How to Watch the Mission: Impossible Movies in Order

This page explains how to watch all the Mission: Impossible movies in order, and explains where the two classic TV series fit in the official timeline.

Due to the lack of prequels, flashbacks, and timeline weirdness present in other series such as the Marvel Cinematic Universe and Star Wars, you can actually watch the Mission: Impossible movies in release order and all in-universe events will be chronologically happens sequentially.

Below are the official chronological and release viewing order for Mission: Impossible and links to where to watch it online.

Don’t have a specific streaming service? These movies can usually be rented or purchased from Amazon Prime Video, Apple TV, or the Google Play store.

Movie Year Where to watch
Mission impossible 1996 •Paramount+
• Peacock
Mission: Impossible 2 2000 •Paramount+
• Peacock
Mission: Impossible 3 year 2006 •Paramount+
• Peacock
Mission: Impossible - Ghost Protocol year 2011 •Apple TV+
• Peacock
Mission: Impossible 6: The Unknown Country 2015 • Amazon Prime Video • MGM+
• Philo
Mission: Impossible 6: Fallout 2018 • Fubo TV • Paramount+
Mission: Impossible - Dead Reckoning 2023 •Paramount+
Untitled eighth Mission: Impossible movie 2025 To be determined

Planning a marathon? Watching the first seven movies takes just over 15 and a half hours, so be sure to stock up on healthy snacks and plan to take an hour or two off between movies.

All of the Mission: Impossible movies are connected to each other in various ways, but by far the most closely related are the fifth and sixth installments , Land of Secrets, and Fallout .

The seventh and eighth installments of "Dead Reckoning" and its unnamed sequel will also be closely linked. To give you an idea, their original titles were Dead Reckoning, Part 1 and Dead Reckoning, Part 2 .

Mission: Impossible 3 and Ghost Protocol (Part 4) also have a lot of connective tissue, but not to the same degree.

The first three entries are all fairly self-contained, making them a good choice if you're new to the series and only have time to watch one movie. It's worth noting, though, that each film has a distinct style that doesn't "match" the other as much as the later films.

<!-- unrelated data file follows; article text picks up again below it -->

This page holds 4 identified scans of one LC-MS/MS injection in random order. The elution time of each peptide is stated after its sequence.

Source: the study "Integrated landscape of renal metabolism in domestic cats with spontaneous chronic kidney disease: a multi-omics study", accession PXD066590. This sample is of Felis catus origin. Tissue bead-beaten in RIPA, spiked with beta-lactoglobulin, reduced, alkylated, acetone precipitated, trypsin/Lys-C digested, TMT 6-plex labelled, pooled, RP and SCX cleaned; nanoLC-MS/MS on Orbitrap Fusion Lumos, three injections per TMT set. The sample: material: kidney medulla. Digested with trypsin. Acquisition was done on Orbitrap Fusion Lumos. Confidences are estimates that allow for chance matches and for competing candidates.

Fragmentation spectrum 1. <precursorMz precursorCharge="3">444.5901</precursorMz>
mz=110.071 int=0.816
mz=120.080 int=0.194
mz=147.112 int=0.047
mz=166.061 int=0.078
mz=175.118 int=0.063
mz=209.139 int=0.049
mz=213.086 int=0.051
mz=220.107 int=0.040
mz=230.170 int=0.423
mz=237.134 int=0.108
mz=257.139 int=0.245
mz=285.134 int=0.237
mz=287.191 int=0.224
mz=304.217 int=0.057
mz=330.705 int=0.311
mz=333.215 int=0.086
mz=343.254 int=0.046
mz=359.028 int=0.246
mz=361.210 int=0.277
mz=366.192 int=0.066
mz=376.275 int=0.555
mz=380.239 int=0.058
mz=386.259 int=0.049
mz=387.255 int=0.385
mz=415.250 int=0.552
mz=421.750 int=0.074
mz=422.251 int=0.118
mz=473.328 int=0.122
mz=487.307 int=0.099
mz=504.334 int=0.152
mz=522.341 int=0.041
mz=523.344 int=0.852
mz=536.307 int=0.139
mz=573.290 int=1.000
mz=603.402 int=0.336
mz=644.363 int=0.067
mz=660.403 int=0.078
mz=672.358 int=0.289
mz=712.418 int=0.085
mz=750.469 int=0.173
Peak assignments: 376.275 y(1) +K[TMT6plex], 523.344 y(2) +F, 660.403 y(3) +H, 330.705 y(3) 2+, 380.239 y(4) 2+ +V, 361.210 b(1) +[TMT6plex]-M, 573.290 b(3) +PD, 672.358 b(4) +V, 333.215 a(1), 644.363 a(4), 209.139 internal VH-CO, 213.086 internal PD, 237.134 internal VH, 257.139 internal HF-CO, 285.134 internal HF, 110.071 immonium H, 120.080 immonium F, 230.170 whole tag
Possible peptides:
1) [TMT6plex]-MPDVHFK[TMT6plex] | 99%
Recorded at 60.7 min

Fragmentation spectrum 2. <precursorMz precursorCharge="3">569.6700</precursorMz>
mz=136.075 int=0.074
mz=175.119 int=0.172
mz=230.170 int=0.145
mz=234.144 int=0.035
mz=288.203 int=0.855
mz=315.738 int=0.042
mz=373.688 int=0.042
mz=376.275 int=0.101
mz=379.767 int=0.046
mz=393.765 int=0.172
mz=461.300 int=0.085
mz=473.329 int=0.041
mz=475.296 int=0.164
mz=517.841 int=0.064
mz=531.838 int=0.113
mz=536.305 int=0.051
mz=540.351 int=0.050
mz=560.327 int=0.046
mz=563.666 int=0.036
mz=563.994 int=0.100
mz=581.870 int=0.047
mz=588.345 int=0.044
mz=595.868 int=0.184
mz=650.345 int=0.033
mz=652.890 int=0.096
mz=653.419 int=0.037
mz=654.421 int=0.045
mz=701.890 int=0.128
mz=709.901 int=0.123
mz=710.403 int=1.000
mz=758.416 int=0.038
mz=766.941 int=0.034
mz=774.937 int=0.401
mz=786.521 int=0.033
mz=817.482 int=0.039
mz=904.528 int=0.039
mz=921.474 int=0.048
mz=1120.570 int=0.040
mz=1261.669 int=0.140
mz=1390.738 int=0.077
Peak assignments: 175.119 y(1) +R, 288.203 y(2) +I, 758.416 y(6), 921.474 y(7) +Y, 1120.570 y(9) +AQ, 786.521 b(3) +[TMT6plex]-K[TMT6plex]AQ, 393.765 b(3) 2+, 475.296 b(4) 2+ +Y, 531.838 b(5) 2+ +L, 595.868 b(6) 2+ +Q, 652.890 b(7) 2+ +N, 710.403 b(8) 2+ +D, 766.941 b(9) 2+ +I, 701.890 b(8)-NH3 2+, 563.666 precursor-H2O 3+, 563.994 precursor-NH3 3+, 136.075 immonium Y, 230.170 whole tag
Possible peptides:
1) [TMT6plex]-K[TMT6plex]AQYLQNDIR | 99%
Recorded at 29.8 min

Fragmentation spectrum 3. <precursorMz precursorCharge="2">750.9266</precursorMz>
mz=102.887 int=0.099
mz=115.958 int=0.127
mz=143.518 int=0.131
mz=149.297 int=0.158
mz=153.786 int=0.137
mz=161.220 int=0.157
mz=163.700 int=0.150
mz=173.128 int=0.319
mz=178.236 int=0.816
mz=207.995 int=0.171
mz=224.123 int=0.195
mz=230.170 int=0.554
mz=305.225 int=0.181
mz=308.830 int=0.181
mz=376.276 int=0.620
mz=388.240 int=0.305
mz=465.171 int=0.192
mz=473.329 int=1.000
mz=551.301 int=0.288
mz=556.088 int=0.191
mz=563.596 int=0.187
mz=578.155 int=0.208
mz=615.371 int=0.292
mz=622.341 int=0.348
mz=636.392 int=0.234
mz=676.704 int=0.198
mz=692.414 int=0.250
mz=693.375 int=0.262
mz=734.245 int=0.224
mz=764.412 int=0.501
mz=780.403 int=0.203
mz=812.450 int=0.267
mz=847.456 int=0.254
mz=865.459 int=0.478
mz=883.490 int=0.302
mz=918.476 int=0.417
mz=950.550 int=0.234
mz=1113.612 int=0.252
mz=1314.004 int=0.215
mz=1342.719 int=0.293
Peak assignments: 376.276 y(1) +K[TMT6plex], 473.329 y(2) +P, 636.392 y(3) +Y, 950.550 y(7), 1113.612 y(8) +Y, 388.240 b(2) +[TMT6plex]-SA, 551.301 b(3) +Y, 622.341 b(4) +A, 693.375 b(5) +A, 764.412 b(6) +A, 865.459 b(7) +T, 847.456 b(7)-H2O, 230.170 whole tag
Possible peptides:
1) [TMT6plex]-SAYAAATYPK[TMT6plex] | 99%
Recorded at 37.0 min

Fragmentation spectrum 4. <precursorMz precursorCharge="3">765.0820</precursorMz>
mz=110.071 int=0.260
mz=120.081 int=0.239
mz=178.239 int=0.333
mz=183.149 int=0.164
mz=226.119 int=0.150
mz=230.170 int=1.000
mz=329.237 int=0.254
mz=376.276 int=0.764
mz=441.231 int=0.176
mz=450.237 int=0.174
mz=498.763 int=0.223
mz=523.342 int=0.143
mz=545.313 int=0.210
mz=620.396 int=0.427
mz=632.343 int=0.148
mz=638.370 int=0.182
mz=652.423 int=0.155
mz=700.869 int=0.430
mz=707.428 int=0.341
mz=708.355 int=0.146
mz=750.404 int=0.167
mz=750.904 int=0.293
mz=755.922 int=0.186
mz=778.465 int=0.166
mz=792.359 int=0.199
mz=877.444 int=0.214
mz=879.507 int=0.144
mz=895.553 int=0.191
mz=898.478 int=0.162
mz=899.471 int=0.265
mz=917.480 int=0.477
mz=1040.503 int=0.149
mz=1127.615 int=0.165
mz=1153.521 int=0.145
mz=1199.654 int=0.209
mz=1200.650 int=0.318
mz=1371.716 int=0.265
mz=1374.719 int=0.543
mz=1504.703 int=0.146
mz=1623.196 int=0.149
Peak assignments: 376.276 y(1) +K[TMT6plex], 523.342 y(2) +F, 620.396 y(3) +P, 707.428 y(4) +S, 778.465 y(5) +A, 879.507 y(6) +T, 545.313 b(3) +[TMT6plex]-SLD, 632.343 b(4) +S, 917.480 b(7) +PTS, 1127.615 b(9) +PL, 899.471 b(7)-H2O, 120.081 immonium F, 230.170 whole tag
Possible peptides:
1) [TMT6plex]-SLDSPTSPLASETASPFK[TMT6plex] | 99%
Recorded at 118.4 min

Mission: Impossible feels a bit like a European spy movie. Set in Australia and directed by John Woo, M:I-2 features incredibly stylized and over-the-top action scenes. "M:I III" directed by JJ Abrams is the one of the three films that is closest in style to the later films in the series. It also introduced Ethan Hunt's love interest Julia Mead, who would figure prominently in future films.

Tom Cruise and Ving Rhames are the only actors to have appeared in all eight Mission: Impossible movies. Simon Pegg starred in six films in the series, making his debut in Mission: Impossible 3 . Henry Czerny, Michelle Monaghan, Rebecca Ferguson, Vanessa Kirby, Frederic Schmidt and Angela Bassett all appeared in three films.

While some of these actors appeared in consecutive movies, others were scattered throughout the series. For example, Henry Czerny originally appeared in the first Mission: Impossible movie and reprized his role more than twenty years later in the seventh and eighth installments. However, Michelle Monaghan appears in chapters three, four, and six.

Yes, the premise of the Mission: Impossible movie and the two original TV series are actually the same. The series' main character even appeared in the first film (albeit played by a different actor).

Both Mission: Impossible TV series are available to rent or watch on Paramount+.

The original Mission: Impossible TV series ran for seven seasons (171 episodes) from 1966 to 1973, with each episode focusing on a team of Impossible Mission Force (IMF) spies using their various skills and expertise to carry out a mission. A secret (yes, extremely difficult task). Difficulty) operation.

Mission: Impossible: The Gang (1969) is a Mission: Impossible film edited from two episodes of the original television series. It was only released in Australia and parts of Europe. It's generally considered a curiosity rather than a proper entry in the Mission: Impossible canon .

The second Mission: Impossible TV series only aired for two seasons (35 episodes) from 1988 to 1990. The story is set 15 years after the first series and tells the story of Jim Phelps (played by Peter Graves) who returns from retirement to lead an IMF team composed of new characters.

The first official Mission: Impossible movie , Mission: Impossible (1996), takes place six years after the second TV series. It stars Jim Phelps (this time Jon Voight) and shows him eventually being replaced by Ethan Hunt, played by Tom Cruise.

While the Mission: Impossible TV series does have continuity with the movies, you don't have to watch them to understand everything.

Mission: Impossible (1996) aims to provide viewers with a fresh start, without any prior knowledge of the series being required to understand its plot and characters. When Mission: Impossible 2 begins, the movie has no direct connection to the TV series and is very much its own thing.